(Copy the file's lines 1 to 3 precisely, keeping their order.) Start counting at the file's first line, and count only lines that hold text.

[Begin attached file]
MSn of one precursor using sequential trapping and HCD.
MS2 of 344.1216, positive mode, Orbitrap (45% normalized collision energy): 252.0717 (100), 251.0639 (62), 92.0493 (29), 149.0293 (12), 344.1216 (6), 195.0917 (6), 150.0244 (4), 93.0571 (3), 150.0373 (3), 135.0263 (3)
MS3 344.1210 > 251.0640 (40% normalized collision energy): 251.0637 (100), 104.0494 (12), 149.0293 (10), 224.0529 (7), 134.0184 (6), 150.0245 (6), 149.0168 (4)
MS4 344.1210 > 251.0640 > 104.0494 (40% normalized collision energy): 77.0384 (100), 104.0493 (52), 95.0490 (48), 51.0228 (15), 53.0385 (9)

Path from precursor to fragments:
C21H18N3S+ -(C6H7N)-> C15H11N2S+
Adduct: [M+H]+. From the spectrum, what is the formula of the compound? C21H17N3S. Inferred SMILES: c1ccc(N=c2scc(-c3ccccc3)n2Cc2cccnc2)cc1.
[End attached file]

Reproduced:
MSn of one precursor using sequential trapping and HCD.
MS2 of 344.1216, positive mode, Orbitrap (45% normalized collision energy): 252.0717 (100), 251.0639 (62), 92.0493 (29), 149.0293 (12), 344.1216 (6), 195.0917 (6), 150.0244 (4), 93.0571 (3), 150.0373 (3), 135.0263 (3)
MS3 344.1210 > 251.0640 (40% normalized collision energy): 251.0637 (100), 104.0494 (12), 149.0293 (10), 224.0529 (7), 134.0184 (6), 150.0245 (6), 149.0168 (4)